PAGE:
“There is weather happening outside. During this weather happening period, HBO has been kind enough to air Ocean’s 8 literally every moment of every day, and I was fortunate enough to catch (at least) 57 of these viewings this week. Here are some thoughts.
1. Although the diamond necklace heist was the point of the movie, Debbie Ocean’s series of breezy finesses at Bergdorf Goodman (and the hotel) were the most amusing. So amusing that I considered for a moment trying something similar at Nordstrom, until remembered that I’m a black man and I’d probably get shot.
(And yes, “Commit cool crimes” has been added to the list of “Shit I can’t do because I’d probably get shot,” right after “Knock on a stranger’s door” and “Answer the door when a stranger knocks on mine.”)”
“Eating/opening Food In The Store Without Being accused of theft…even though it is literally theft.
As both a black person and someone who has worked many years in retail, seeing white people do this, pisses me off to no end. How much entitlement do you have that you just open whatever you want without buying it (which is literally theft), and it’s just assumed that you will pay for it? Meanwhile, people of color are stopped, harassed and even killed when we DON’T steal anything and even after we pay. If that ain’t a shining example of white privilege, I don’t know what is.”
“As a white mom raising white kids in middle America, I pride myself on being as conscious as possible when it comes to racism. I ensure my kids embrace differences and teach them not to be colorblind. But last week one of my co-workers (who is a black man) told me I’ll never understand what racism is like because I’m white, and I wasn’t sure how to respond. Though I certainly wouldn’t call this racism, I’ve had people of color treat me negatively because I’m white. What should I tell my co-worker if this comes up again?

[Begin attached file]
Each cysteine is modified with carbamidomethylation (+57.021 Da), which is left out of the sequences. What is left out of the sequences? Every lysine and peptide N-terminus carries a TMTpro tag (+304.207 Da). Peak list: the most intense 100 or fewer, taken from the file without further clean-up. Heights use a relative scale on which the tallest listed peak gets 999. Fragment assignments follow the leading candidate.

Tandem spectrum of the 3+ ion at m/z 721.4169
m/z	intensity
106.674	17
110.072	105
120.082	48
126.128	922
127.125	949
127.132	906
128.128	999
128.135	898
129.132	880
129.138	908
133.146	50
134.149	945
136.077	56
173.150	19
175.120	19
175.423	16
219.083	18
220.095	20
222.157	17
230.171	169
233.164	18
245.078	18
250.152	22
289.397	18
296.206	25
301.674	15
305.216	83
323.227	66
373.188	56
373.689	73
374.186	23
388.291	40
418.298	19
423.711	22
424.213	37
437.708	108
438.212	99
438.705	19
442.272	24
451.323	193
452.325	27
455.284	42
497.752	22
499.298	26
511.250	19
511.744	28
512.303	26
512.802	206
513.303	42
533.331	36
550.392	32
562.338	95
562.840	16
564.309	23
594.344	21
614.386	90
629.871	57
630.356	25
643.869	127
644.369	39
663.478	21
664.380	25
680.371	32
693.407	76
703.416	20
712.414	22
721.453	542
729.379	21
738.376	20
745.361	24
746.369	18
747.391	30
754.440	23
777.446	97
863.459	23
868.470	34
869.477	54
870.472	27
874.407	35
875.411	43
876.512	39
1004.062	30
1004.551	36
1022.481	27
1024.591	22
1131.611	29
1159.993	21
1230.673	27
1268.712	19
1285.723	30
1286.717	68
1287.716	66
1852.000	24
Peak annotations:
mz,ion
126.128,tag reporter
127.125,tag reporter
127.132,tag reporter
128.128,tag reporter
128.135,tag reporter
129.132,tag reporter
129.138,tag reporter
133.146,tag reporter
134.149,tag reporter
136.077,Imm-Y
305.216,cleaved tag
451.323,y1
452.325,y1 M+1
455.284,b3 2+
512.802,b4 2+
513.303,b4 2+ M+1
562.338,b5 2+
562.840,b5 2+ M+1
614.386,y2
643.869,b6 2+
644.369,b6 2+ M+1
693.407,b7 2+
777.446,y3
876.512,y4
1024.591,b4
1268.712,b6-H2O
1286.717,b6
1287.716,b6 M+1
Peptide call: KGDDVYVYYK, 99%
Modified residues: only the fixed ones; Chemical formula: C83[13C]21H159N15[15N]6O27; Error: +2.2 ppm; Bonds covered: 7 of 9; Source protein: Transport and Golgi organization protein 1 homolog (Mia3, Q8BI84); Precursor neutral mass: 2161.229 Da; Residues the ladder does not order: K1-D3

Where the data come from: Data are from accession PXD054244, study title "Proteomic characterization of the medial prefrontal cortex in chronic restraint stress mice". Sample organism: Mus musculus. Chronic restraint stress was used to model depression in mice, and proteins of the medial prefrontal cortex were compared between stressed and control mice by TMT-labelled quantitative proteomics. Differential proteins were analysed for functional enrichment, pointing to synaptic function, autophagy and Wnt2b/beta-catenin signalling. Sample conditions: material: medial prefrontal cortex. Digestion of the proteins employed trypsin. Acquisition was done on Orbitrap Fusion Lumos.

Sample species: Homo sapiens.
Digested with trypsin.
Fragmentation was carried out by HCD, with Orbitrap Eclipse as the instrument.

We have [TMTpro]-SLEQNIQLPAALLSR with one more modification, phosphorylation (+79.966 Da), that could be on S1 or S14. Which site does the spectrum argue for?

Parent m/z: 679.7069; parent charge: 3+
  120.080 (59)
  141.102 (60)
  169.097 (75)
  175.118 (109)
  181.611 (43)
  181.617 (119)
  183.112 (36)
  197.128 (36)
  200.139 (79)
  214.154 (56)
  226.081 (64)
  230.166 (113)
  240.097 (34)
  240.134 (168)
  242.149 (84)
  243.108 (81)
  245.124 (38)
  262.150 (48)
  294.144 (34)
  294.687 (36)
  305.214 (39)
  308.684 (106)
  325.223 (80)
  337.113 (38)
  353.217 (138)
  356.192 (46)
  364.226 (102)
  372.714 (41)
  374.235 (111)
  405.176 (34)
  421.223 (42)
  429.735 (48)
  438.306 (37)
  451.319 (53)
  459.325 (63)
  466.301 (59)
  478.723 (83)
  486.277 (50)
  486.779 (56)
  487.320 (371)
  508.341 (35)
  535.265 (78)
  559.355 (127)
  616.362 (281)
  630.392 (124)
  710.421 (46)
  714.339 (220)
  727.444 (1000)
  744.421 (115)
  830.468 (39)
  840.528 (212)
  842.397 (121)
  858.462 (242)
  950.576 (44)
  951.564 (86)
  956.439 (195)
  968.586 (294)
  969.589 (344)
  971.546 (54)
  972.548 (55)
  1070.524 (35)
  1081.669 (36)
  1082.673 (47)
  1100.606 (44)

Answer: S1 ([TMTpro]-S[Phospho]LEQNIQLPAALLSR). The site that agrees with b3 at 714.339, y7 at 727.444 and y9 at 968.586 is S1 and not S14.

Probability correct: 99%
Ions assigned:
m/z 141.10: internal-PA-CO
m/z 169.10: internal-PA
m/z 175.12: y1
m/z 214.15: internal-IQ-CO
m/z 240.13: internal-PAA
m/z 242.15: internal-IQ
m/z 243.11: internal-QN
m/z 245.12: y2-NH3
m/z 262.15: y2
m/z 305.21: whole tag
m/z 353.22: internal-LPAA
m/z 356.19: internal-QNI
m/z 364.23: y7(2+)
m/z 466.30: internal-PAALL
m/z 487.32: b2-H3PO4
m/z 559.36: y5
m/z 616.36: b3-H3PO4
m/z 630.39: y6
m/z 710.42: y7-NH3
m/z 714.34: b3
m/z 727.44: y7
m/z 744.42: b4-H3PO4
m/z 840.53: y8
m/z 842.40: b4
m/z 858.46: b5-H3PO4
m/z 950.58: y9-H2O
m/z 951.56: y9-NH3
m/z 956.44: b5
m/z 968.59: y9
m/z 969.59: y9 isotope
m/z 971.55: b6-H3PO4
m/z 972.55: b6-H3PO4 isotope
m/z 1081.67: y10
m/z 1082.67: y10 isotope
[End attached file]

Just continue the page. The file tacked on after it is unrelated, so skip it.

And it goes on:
— Jody in St. Louis
The short answer: I agree with your co-worker. You’ll never understand what racism is like.”
“How can we ignore that this man thought nothing of dressing in either Blackface or Klan regalia — because both are equally offensive and communicate a clear allegiance to racism — is a pediatric neurologist at Chesapeake’s Children’s Hospital of the King’s Daughter. Yes, a man who thinks “I don’t recall” is an acceptable response to being accused of donning racist makeup and dress is charged with caring for sick children, many of whom are Black children like the children people in Klan robes routinely terrorized, fed to alligators and even lynched. So in addition to his ability to affect the lives of the Black people he courted heavily during his campaign through racist policy and the inequitable distribution of resources, he is in an indisputable position to medically discriminate against and underserve vulnerable Black children.”